RICHARD LETTS. National Opera Review: propping up the 19th Century

Nov 22, 2016


The National Opera Review has reported. Instigator George Brandis is probably well enough satisfied.

The Terms of Reference are pure Brandis. The name is National Opera Review, the game is a review of the four larger companies funded by the Commonwealth. Excluded are the Victorian Opera and the numerous small companies that are the growing edge of opera in Australia.

The Review is at core, about business. It focuses very much on the drop in the audiences of the four opera companies following the GFC. It says that in response, Opera Australia (OA) cut back on the number of productions and performances and programmed long seasons of opera pops, losing even more of its audience for mainstage opera.

The Review proposes to restore revenue by reversing these actions: increase the number of productions and performances, restore the diversity of programming, and support this with improved marketing and management.

Let us look at the history.

We have Opera Australia attendance figures from 1972 to 1985. Year to year they are volatile but overall are fairly stable.

The Australian Bureau of Statistics shows more recent overall opera attendances:

1995                634,000

1999                510,000          -20%

2006               405,600          -21%

Live Performance Australia has published data on opera attendances annually. Taking averages on successive plateaux:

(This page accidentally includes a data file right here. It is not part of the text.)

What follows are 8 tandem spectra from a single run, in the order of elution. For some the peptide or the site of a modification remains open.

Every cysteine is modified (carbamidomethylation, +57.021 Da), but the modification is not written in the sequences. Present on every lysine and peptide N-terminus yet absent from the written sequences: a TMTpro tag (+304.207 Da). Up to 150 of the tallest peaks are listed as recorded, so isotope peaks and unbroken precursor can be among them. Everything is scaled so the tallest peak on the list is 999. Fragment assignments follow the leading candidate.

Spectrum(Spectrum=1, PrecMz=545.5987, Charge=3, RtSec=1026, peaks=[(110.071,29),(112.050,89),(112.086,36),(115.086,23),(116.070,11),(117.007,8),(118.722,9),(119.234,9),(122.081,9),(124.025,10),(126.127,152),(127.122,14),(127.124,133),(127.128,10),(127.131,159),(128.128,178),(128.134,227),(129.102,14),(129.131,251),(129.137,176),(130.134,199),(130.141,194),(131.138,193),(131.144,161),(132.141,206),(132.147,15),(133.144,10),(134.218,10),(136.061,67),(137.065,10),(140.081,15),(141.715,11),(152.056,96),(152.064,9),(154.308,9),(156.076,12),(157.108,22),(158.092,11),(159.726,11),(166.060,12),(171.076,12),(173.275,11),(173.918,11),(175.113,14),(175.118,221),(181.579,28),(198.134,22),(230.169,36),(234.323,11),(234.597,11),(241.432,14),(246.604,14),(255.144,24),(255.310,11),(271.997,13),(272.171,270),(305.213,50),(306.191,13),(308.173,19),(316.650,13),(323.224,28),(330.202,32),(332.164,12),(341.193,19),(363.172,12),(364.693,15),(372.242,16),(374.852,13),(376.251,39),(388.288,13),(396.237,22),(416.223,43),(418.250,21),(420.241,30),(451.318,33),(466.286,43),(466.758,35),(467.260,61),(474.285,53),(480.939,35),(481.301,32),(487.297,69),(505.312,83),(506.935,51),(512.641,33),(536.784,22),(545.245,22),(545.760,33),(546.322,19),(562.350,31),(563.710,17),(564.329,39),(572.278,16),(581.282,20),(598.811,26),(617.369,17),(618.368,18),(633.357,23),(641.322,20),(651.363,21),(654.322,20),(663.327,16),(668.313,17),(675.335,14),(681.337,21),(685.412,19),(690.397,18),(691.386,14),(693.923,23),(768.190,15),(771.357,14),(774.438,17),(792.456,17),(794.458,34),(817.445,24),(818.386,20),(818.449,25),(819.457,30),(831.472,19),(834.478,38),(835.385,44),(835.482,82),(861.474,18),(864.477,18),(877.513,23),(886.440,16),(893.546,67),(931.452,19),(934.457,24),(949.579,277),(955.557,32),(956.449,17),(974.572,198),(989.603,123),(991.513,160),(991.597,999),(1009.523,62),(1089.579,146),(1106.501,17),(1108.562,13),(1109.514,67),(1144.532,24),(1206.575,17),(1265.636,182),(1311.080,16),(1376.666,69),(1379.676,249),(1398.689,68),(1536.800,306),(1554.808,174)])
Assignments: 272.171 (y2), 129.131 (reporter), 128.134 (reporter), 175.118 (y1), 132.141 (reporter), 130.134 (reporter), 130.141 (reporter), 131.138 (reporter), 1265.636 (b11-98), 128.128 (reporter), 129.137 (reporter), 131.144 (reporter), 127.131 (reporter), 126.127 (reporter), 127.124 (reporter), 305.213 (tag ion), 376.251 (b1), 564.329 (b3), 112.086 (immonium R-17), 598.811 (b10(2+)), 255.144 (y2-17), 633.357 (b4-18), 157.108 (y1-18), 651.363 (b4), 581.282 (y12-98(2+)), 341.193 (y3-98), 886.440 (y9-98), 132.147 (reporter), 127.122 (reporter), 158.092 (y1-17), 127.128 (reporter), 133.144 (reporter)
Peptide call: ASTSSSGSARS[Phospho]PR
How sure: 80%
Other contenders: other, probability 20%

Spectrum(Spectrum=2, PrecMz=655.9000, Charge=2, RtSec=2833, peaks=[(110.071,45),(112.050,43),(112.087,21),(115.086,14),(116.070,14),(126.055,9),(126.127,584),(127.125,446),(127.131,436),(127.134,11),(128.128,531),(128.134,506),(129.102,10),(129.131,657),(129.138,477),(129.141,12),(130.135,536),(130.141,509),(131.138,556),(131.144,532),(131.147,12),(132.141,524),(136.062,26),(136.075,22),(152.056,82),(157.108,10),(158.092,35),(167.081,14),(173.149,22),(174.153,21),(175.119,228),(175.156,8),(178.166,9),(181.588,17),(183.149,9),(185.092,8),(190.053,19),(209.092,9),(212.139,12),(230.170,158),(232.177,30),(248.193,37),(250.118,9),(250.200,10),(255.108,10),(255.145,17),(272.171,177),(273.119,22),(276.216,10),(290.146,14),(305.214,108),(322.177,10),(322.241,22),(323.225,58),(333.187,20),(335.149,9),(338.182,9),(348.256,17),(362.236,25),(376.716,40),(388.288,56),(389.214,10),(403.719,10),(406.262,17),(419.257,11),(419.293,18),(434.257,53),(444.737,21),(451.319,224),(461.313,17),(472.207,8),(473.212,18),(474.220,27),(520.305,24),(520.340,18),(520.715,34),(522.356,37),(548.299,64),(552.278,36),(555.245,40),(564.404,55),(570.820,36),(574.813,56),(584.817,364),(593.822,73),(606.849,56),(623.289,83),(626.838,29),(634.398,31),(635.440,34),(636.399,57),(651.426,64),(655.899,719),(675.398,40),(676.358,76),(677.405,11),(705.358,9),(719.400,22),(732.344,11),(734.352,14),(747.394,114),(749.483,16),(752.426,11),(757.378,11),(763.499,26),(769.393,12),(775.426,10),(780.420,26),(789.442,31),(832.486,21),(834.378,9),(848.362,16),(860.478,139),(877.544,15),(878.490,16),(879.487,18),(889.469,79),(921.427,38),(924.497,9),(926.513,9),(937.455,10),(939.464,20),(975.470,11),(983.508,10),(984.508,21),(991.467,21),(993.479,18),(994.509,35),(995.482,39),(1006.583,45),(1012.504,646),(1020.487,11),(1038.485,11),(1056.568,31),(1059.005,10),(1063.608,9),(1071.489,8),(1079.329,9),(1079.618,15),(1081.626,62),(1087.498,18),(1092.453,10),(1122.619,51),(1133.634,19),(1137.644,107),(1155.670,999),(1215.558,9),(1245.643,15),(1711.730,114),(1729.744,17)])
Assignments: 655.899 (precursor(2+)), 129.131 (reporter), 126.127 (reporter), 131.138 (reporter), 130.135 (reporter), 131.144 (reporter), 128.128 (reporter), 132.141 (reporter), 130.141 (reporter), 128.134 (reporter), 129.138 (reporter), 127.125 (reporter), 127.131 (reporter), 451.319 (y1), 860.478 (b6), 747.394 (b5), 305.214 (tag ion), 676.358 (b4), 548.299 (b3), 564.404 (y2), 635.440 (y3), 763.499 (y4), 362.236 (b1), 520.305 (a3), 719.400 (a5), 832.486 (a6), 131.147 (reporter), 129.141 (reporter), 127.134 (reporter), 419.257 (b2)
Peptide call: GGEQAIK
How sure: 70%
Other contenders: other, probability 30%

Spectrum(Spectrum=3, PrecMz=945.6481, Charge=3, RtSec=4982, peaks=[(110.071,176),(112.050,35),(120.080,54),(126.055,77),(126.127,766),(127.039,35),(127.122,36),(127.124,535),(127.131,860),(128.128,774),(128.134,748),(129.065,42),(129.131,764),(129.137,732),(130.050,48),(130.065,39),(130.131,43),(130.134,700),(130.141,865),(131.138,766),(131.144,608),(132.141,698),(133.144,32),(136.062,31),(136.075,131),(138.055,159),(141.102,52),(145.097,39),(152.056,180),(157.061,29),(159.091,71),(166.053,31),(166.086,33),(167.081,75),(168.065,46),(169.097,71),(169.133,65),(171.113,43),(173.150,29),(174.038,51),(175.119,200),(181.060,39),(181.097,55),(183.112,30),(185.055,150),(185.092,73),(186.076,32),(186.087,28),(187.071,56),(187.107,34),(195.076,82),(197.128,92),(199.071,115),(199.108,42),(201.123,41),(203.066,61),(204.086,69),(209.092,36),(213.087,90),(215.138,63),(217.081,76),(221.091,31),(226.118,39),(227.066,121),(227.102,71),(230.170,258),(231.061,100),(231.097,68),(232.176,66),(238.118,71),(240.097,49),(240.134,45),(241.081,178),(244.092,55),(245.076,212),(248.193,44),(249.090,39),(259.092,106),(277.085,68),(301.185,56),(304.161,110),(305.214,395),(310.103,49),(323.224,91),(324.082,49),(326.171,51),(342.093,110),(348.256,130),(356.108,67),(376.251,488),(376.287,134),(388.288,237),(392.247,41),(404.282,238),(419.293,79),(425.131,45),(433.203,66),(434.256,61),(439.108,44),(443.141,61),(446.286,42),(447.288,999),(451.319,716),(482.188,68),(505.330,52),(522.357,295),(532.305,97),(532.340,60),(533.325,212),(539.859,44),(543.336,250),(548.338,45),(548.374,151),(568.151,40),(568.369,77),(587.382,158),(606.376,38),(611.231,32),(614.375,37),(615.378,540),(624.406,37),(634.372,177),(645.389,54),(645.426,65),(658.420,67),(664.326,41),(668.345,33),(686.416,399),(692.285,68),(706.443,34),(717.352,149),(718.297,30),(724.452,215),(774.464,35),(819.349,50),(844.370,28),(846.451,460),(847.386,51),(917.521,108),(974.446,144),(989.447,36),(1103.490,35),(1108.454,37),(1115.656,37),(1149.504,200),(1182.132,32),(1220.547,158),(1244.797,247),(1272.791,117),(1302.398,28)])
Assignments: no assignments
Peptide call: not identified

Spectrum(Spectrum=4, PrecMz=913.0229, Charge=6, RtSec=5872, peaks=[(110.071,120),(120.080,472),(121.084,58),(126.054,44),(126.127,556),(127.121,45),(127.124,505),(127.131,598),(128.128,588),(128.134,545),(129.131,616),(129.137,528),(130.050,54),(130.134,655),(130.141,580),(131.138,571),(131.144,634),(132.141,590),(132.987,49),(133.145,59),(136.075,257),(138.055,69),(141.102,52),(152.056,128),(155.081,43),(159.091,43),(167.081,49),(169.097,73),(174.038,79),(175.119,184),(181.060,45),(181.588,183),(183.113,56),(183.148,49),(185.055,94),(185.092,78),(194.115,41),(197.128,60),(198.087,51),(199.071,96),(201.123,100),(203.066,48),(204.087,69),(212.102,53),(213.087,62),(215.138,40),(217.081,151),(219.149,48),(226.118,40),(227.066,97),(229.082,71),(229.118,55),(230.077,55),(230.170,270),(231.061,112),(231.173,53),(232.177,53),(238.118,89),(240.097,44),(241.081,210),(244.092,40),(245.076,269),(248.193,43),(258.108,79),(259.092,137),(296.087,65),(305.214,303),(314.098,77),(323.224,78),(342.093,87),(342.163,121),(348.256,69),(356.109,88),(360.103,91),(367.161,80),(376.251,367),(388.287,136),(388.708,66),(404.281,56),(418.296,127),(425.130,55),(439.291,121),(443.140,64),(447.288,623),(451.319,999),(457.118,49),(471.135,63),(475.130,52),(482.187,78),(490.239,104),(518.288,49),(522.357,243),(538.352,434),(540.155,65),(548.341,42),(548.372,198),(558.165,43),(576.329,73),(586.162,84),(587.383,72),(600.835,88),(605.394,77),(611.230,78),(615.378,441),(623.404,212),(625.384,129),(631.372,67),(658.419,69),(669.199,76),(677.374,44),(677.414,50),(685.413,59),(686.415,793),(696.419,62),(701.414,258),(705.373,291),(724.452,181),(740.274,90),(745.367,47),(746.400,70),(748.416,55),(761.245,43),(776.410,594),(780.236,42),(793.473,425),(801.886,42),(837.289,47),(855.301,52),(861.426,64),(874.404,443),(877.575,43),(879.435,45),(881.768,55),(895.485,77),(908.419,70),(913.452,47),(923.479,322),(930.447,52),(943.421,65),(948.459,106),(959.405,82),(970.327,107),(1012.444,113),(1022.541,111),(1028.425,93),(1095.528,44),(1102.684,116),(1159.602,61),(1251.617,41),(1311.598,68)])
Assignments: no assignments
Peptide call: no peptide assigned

2004               630,000

2005-7            547,000          -13%      Before the GFC

2008-12           426,000          -21%      After the GFC

2013-15             351,999           -18%     Implementation of new artistic policy at OA

So before the GFC, there was already a significant 22-year decline in opera audiences.

To counter the drop, the review proposes that the companies more efficiently promote the policies prevailing before the GFC. But these themselves were consistent with a declining audience.

In other words, if there is a larger problem, they seem not to solve it.

So what is the larger problem?

Imagine if Australian live theatre companies performed virtually nothing written after 1910. If the only novels available to us were written in the 18th and 19th centuries. If nearly all television drama comprised adaptations of 19C plays and these, serialised, were also the source of TV soap operas.